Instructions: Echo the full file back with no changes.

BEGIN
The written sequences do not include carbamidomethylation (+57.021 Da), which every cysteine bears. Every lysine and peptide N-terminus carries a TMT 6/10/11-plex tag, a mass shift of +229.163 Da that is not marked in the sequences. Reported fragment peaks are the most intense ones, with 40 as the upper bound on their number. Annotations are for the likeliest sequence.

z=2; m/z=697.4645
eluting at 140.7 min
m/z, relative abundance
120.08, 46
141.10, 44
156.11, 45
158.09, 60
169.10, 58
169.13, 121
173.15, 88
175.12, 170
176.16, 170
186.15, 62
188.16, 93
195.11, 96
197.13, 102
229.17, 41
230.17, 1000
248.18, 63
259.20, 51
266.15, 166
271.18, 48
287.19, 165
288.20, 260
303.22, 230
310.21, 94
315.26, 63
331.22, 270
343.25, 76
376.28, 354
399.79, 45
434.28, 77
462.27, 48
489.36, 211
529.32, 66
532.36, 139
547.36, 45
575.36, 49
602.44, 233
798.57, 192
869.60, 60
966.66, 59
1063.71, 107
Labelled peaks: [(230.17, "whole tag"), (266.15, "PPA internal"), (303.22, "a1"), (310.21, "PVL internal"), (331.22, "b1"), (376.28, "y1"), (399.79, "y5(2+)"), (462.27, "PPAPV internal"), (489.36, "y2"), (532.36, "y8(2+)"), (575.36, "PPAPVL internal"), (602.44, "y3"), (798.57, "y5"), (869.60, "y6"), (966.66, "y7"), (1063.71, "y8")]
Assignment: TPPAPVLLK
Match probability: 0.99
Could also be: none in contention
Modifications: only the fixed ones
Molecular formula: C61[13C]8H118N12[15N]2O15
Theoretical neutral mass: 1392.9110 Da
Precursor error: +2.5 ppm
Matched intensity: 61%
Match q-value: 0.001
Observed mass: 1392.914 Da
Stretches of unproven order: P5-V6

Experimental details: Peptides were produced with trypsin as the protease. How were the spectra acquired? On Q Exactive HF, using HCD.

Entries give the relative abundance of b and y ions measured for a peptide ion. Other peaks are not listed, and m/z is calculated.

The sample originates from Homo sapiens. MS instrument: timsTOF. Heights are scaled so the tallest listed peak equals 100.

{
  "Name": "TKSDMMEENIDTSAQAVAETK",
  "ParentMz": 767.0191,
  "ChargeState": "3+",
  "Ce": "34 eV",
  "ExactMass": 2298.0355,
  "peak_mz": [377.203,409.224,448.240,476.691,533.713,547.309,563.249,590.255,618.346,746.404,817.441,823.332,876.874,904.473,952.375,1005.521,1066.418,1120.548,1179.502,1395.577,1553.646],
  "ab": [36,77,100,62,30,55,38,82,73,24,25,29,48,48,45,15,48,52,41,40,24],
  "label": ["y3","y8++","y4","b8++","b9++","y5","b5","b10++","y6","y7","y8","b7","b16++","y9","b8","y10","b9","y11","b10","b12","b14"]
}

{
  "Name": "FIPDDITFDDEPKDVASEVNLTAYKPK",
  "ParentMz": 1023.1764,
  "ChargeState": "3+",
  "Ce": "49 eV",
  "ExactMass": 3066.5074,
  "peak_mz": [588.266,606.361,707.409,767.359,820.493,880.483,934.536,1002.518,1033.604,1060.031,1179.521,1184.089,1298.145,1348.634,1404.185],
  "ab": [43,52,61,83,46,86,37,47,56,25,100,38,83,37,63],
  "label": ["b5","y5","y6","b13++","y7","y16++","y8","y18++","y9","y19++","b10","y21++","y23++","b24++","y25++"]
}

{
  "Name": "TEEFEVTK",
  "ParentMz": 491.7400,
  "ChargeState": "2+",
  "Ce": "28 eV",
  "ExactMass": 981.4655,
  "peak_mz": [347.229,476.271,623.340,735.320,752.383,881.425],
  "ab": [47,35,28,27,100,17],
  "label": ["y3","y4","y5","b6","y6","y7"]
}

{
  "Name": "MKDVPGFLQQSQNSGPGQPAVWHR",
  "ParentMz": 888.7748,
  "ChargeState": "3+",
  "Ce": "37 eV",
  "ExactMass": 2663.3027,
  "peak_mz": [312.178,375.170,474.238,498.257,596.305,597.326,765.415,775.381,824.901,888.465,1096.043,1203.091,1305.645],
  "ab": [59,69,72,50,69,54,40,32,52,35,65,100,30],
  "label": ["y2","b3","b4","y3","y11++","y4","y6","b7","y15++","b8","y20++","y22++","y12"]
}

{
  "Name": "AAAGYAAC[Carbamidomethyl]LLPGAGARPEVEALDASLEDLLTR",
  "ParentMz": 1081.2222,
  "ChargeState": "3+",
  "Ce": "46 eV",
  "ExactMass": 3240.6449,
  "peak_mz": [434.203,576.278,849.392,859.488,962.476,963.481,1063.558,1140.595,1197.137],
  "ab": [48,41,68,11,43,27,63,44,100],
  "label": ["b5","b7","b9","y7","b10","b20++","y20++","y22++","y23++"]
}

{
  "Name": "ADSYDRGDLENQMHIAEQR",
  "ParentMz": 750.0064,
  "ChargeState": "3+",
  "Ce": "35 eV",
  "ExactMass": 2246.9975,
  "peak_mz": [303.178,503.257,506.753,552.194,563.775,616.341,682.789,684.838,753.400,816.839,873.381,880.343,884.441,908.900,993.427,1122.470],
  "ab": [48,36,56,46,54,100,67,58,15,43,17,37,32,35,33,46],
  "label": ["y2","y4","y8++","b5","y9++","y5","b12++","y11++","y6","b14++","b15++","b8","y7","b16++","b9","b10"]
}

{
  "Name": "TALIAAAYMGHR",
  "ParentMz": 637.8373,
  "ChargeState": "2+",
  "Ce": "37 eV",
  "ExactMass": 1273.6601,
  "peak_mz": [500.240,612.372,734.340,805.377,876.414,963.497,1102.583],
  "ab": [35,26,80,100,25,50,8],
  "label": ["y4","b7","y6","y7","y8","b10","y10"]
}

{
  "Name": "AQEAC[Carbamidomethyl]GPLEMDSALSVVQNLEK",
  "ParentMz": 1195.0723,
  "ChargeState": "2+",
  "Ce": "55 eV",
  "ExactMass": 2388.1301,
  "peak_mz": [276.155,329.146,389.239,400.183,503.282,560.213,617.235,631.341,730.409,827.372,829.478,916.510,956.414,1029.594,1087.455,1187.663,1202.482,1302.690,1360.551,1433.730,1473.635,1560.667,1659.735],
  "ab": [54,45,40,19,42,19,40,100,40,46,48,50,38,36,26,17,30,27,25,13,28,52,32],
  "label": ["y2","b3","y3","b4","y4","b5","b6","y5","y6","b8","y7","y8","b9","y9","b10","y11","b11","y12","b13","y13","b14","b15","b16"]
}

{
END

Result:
The written sequences do not include carbamidomethylation (+57.021 Da), which every cysteine bears. Every lysine and peptide N-terminus carries a TMT 6/10/11-plex tag, a mass shift of +229.163 Da that is not marked in the sequences. Reported fragment peaks are the most intense ones, with 40 as the upper bound on their number. Annotations are for the likeliest sequence.

z=2; m/z=697.4645
eluting at 140.7 min
m/z, relative abundance
120.08, 46
141.10, 44
156.11, 45
158.09, 60
169.10, 58
169.13, 121
173.15, 88
175.12, 170
176.16, 170
186.15, 62
188.16, 93
195.11, 96
197.13, 102
229.17, 41
230.17, 1000
248.18, 63
259.20, 51
266.15, 166
271.18, 48
287.19, 165
288.20, 260
303.22, 230
310.21, 94
315.26, 63
331.22, 270
343.25, 76
376.28, 354
399.79, 45
434.28, 77
462.27, 48
489.36, 211
529.32, 66
532.36, 139
547.36, 45
575.36, 49
602.44, 233
798.57, 192
869.60, 60
966.66, 59
1063.71, 107
Labelled peaks: [(230.17, "whole tag"), (266.15, "PPA internal"), (303.22, "a1"), (310.21, "PVL internal"), (331.22, "b1"), (376.28, "y1"), (399.79, "y5(2+)"), (462.27, "PPAPV internal"), (489.36, "y2"), (532.36, "y8(2+)"), (575.36, "PPAPVL internal"), (602.44, "y3"), (798.57, "y5"), (869.60, "y6"), (966.66, "y7"), (1063.71, "y8")]
Assignment: TPPAPVLLK
Match probability: 0.99
Could also be: none in contention
Modifications: only the fixed ones
Molecular formula: C61[13C]8H118N12[15N]2O15
Theoretical neutral mass: 1392.9110 Da
Precursor error: +2.5 ppm
Matched intensity: 61%
Match q-value: 0.001
Observed mass: 1392.914 Da
Stretches of unproven order: P5-V6

Experimental details: Peptides were produced with trypsin as the protease. How were the spectra acquired? On Q Exactive HF, using HCD.

Entries give the relative abundance of b and y ions measured for a peptide ion. Other peaks are not listed, and m/z is calculated.

The sample originates from Homo sapiens. MS instrument: timsTOF. Heights are scaled so the tallest listed peak equals 100.

{
  "Name": "TKSDMMEENIDTSAQAVAETK",
  "ParentMz": 767.0191,
  "ChargeState": "3+",
  "Ce": "34 eV",
  "ExactMass": 2298.0355,
  "peak_mz": [377.203,409.224,448.240,476.691,533.713,547.309,563.249,590.255,618.346,746.404,817.441,823.332,876.874,904.473,952.375,1005.521,1066.418,1120.548,1179.502,1395.577,1553.646],
  "ab": [36,77,100,62,30,55,38,82,73,24,25,29,48,48,45,15,48,52,41,40,24],
  "label": ["y3","y8++","y4","b8++","b9++","y5","b5","b10++","y6","y7","y8","b7","b16++","y9","b8","y10","b9","y11","b10","b12","b14"]
}

{
  "Name": "FIPDDITFDDEPKDVASEVNLTAYKPK",
  "ParentMz": 1023.1764,
  "ChargeState": "3+",
  "Ce": "49 eV",
  "ExactMass": 3066.5074,
  "peak_mz": [588.266,606.361,707.409,767.359,820.493,880.483,934.536,1002.518,1033.604,1060.031,1179.521,1184.089,1298.145,1348.634,1404.185],
  "ab": [43,52,61,83,46,86,37,47,56,25,100,38,83,37,63],
  "label": ["b5","y5","y6","b13++","y7","y16++","y8","y18++","y9","y19++","b10","y21++","y23++","b24++","y25++"]
}

{
  "Name": "TEEFEVTK",
  "ParentMz": 491.7400,
  "ChargeState": "2+",
  "Ce": "28 eV",
  "ExactMass": 981.4655,
  "peak_mz": [347.229,476.271,623.340,735.320,752.383,881.425],
  "ab": [47,35,28,27,100,17],
  "label": ["y3","y4","y5","b6","y6","y7"]
}

{
  "Name": "MKDVPGFLQQSQNSGPGQPAVWHR",
  "ParentMz": 888.7748,
  "ChargeState": "3+",
  "Ce": "37 eV",
  "ExactMass": 2663.3027,
  "peak_mz": [312.178,375.170,474.238,498.257,596.305,597.326,765.415,775.381,824.901,888.465,1096.043,1203.091,1305.645],
  "ab": [59,69,72,50,69,54,40,32,52,35,65,100,30],
  "label": ["y2","b3","b4","y3","y11++","y4","y6","b7","y15++","b8","y20++","y22++","y12"]
}

{
  "Name": "AAAGYAAC[Carbamidomethyl]LLPGAGARPEVEALDASLEDLLTR",
  "ParentMz": 1081.2222,
  "ChargeState": "3+",
  "Ce": "46 eV",
  "ExactMass": 3240.6449,
  "peak_mz": [434.203,576.278,849.392,859.488,962.476,963.481,1063.558,1140.595,1197.137],
  "ab": [48,41,68,11,43,27,63,44,100],
  "label": ["b5","b7","b9","y7","b10","b20++","y20++","y22++","y23++"]
}

{
  "Name": "ADSYDRGDLENQMHIAEQR",
  "ParentMz": 750.0064,
  "ChargeState": "3+",
  "Ce": "35 eV",
  "ExactMass": 2246.9975,
  "peak_mz": [303.178,503.257,506.753,552.194,563.775,616.341,682.789,684.838,753.400,816.839,873.381,880.343,884.441,908.900,993.427,1122.470],
  "ab": [48,36,56,46,54,100,67,58,15,43,17,37,32,35,33,46],
  "label": ["y2","y4","y8++","b5","y9++","y5","b12++","y11++","y6","b14++","b15++","b8","y7","b16++","b9","b10"]
}

{
  "Name": "TALIAAAYMGHR",
  "ParentMz": 637.8373,
  "ChargeState": "2+",
  "Ce": "37 eV",
  "ExactMass": 1273.6601,
  "peak_mz": [500.240,612.372,734.340,805.377,876.414,963.497,1102.583],
  "ab": [35,26,80,100,25,50,8],
  "label": ["y4","b7","y6","y7","y8","b10","y10"]
}

{
  "Name": "AQEAC[Carbamidomethyl]GPLEMDSALSVVQNLEK",
  "ParentMz": 1195.0723,
  "ChargeState": "2+",
  "Ce": "55 eV",
  "ExactMass": 2388.1301,
  "peak_mz": [276.155,329.146,389.239,400.183,503.282,560.213,617.235,631.341,730.409,827.372,829.478,916.510,956.414,1029.594,1087.455,1187.663,1202.482,1302.690,1360.551,1433.730,1473.635,1560.667,1659.735],
  "ab": [54,45,40,19,42,19,40,100,40,46,48,50,38,36,26,17,30,27,25,13,28,52,32],
  "label": ["y2","b3","y3","b4","y4","b5","b6","y5","y6","b8","y7","y8","b9","y9","b10","y11","b11","y12","b13","y13","b14","b15","b16"]
}

{